> They expect to get header files and library files or source files,
> point the IDE at them.

  Because 1) build-to-execute is completely absent from the Mac
culture, because 2) build-to-develop is nonessential in the Mac
culture, and because 3) header-and-binary distribution is the minimum
expected in the Mac culture, Mac programmers do not have the same
expectation that the pro-autotools build-for-execution
school-of-thought requires. Thus, I think that the pro-autotools side
of this discussion would consider the Mac analogy is tangential or

  I think the pro-autotools side of this discussion would consider the
fundamental core issue to be: the build-to-execute case. In other
words, forget about the developer for a moment. Indeed forget all
operating-systems where the culture does not rely on source-code
distribution and does not rely on build-to-execute (i.e., forget all
operating systems other than GNU/Linux, FreeBSD, and the like).
Consider for a moment the *other* nondeveloper user of Boost. With
the GNU/Linux source-code-distribution school-of-thought, there is
another entirely separate category of library user: the person who
wants to *execute* an application, who has only source-code, and who
needs to build for the sole purpose of transforming unmodified
source-code to unmodifed executable.

  Nearly all of the Jam/Boost.Build side of this discussion have been
focusing on the developer who is squarely in the build-to-develop
case. In quite a few postings people who subscribe to the
pro-autotools school-of-thought mention the build-to-execute case or
focus entirely on the build-to-execute case.

  To enable the build-to-execute case, a consistent directory to which
Boost is installed is not merely nice, but required for one or more
higher layers of software in the same executable to use Boost without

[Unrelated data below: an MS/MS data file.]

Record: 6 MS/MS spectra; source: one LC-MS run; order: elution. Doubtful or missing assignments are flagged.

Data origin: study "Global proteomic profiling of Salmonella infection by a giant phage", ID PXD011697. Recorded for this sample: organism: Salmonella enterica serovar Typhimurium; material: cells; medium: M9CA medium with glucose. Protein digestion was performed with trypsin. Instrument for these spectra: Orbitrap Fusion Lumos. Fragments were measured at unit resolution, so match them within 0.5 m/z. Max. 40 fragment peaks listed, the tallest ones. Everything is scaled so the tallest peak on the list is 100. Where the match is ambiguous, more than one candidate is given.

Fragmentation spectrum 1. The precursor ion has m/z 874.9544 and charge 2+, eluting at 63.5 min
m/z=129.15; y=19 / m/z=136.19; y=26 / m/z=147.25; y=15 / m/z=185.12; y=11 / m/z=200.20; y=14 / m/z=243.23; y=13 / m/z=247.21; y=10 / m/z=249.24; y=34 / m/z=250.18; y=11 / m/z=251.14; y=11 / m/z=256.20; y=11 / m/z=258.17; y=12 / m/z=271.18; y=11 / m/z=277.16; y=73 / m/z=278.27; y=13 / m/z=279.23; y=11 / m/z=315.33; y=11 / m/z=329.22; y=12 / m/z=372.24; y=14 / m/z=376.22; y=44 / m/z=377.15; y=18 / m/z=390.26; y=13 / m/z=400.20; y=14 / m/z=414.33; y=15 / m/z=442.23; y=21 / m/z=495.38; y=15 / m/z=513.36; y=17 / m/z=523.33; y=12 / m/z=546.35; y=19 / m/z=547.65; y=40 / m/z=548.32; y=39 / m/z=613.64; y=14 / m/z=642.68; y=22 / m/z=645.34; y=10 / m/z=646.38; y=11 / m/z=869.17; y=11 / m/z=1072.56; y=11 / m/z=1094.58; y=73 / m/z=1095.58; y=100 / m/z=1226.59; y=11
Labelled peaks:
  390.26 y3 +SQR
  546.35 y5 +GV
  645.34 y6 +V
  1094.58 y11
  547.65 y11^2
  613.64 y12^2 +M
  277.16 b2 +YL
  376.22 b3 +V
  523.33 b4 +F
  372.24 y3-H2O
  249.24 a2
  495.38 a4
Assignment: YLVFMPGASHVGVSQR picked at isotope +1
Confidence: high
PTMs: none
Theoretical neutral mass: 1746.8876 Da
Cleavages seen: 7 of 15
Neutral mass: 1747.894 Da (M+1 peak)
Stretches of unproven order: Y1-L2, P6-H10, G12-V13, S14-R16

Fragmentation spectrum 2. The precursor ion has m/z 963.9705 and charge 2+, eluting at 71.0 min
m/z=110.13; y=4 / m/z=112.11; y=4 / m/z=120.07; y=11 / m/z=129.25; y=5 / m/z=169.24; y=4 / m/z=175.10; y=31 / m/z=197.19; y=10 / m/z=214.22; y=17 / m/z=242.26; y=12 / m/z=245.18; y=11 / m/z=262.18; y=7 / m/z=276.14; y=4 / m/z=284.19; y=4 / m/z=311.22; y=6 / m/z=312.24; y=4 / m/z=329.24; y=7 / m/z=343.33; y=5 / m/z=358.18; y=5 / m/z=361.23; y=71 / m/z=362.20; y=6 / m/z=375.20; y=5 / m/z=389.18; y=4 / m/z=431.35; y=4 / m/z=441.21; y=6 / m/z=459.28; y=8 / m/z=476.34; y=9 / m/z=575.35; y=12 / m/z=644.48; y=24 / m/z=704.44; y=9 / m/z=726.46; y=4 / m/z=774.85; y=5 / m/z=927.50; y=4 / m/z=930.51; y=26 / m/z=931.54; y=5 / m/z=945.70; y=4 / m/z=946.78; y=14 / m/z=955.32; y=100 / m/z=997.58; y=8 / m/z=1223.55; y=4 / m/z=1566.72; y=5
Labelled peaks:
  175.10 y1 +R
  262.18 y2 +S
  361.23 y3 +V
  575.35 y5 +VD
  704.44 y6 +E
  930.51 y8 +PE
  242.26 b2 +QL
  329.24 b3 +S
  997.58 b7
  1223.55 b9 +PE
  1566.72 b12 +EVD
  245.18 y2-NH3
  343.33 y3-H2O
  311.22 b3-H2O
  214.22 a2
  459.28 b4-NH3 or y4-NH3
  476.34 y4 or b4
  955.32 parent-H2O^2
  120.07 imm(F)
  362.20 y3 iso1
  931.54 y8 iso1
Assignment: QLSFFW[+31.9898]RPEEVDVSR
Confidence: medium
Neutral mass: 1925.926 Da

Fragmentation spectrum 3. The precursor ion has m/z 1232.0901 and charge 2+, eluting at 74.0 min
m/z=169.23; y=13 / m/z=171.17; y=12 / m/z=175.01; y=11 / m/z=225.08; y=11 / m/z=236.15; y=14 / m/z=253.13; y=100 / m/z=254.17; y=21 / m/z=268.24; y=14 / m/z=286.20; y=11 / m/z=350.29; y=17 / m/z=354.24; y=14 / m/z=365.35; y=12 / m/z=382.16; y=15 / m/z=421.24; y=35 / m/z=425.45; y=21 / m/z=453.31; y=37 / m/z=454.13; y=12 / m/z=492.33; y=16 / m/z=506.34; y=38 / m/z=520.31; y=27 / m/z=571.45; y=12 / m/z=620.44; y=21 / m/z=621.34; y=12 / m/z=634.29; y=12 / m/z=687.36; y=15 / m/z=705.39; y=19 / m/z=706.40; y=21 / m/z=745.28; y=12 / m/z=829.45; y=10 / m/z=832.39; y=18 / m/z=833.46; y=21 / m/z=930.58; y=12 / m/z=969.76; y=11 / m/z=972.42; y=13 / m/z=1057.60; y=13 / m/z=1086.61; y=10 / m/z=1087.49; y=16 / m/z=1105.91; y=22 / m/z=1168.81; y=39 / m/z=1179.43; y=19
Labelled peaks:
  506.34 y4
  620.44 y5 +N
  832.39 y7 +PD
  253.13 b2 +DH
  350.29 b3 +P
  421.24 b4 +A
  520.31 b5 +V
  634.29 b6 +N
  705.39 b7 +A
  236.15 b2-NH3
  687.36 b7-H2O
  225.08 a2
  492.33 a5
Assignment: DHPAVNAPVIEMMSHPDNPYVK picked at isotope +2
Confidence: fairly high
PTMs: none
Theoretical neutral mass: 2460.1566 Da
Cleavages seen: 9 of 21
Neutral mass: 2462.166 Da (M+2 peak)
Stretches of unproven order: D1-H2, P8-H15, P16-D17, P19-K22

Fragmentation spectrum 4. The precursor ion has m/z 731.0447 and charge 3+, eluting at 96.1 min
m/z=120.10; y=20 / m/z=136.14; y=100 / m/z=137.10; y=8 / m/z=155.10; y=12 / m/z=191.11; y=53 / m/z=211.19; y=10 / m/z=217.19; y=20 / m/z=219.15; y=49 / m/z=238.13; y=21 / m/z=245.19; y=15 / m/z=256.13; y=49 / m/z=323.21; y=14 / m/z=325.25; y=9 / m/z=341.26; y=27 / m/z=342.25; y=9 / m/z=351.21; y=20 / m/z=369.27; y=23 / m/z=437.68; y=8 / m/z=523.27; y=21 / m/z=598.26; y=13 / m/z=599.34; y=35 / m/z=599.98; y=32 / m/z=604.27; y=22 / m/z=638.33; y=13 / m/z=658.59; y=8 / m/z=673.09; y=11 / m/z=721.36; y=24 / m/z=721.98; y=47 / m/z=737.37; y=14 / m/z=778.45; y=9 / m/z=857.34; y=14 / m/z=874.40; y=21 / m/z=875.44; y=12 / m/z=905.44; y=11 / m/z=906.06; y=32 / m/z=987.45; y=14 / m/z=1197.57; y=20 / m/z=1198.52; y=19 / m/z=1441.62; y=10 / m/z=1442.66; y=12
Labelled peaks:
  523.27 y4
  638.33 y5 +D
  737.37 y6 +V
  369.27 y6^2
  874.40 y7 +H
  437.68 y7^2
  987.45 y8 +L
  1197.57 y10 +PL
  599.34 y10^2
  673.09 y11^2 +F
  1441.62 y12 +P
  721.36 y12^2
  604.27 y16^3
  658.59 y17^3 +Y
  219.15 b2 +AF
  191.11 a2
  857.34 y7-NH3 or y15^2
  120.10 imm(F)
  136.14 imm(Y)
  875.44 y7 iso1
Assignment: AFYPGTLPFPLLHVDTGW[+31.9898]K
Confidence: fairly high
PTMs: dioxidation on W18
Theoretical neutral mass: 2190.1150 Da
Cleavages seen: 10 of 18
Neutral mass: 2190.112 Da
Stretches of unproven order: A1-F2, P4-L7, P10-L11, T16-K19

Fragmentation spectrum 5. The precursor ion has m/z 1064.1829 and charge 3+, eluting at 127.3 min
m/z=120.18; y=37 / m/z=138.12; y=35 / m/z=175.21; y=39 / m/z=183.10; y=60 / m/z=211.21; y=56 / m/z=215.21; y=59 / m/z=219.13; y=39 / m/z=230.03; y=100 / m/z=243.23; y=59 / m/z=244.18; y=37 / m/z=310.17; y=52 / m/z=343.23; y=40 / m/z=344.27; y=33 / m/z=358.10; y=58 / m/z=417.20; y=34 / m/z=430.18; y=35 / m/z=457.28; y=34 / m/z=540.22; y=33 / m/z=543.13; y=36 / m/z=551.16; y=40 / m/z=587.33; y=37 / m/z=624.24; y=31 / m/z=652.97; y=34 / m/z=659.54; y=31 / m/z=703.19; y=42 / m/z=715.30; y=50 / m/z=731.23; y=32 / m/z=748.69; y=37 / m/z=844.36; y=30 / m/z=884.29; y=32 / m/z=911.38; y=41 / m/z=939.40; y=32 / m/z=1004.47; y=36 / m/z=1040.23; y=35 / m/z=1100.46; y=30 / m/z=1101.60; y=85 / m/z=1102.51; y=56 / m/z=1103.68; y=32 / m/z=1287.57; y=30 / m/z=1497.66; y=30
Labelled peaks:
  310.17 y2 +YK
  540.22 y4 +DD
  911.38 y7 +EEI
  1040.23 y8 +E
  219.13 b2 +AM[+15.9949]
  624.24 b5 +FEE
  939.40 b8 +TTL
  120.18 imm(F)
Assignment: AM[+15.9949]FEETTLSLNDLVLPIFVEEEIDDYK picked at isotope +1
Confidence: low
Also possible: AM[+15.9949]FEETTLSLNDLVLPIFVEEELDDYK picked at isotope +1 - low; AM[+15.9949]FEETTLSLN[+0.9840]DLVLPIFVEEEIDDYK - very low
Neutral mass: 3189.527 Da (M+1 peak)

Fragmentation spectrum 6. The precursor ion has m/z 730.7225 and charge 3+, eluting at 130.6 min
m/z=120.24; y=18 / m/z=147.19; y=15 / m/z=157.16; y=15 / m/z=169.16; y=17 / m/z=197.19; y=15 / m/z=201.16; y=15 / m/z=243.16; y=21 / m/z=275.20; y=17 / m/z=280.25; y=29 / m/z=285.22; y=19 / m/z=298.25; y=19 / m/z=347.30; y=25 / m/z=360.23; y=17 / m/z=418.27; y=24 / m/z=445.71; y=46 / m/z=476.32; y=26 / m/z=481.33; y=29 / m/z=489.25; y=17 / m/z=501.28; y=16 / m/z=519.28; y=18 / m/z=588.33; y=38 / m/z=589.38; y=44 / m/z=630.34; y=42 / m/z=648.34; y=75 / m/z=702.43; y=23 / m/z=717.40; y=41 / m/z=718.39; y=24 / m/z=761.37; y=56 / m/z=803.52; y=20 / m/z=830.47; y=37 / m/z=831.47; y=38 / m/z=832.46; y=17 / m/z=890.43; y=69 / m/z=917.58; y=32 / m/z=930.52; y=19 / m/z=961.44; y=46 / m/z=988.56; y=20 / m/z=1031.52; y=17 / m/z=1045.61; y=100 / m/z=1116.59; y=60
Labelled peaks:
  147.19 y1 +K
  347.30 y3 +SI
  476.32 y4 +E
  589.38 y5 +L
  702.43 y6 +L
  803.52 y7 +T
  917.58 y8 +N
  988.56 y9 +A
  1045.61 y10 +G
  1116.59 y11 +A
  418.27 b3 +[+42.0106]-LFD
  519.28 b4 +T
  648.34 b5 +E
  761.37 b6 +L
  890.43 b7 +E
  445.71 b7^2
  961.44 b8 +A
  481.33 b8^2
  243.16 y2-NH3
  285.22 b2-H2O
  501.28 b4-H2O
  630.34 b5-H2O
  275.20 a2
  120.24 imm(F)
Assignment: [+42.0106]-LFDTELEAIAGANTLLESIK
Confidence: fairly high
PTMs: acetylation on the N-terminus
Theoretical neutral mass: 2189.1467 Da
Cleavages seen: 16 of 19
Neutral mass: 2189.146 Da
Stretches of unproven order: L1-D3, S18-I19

manually modifying/tweaking any build/install file. This consistent
default directory *must* be specified by some central authority
(otherwise different authorities may---i.e., will---choose different
default directories).

  To show the lack of scalability of the "each programmer/installer
should put Boost where he/she sees fit" work-around to Boost not
having a default directory to which it is installed for
build-to-execute cultures such as GNU/Linux, let us assume 1000
GNU/Linux-open-source application-developers each (alone) write a
different application which is distributed via source-code-only
distribution. Let us asssume that Fred wants to run all 1000 of these
applications on his computer with an Alpha CPU. Fred's Alpha computer
is peculiar enough that the popular precompiled binary RPMs (e.g., for
Intel/AMD x86) will do him no good. Fred falls squarely into the
build-to-execute category. Because Fred would receiving 1000
different source RPMs to build(-to-execute) which are written by 1000
different developers, Fred might have as many as 1000 build/install
scripts to tweak (which he is quite loathe to do).

  To show the ramifications of the "each programmer should ship the
version of Boost which they used to write their software" work-around,
let us assume that an application-developer for a GNU/Linux
application Foo uses at least two nontemplate libraries X and Y, where
X and Y each in-turn use Boost and where X and Y are each distributed
(separately) in source-code form. The X library developer has shipped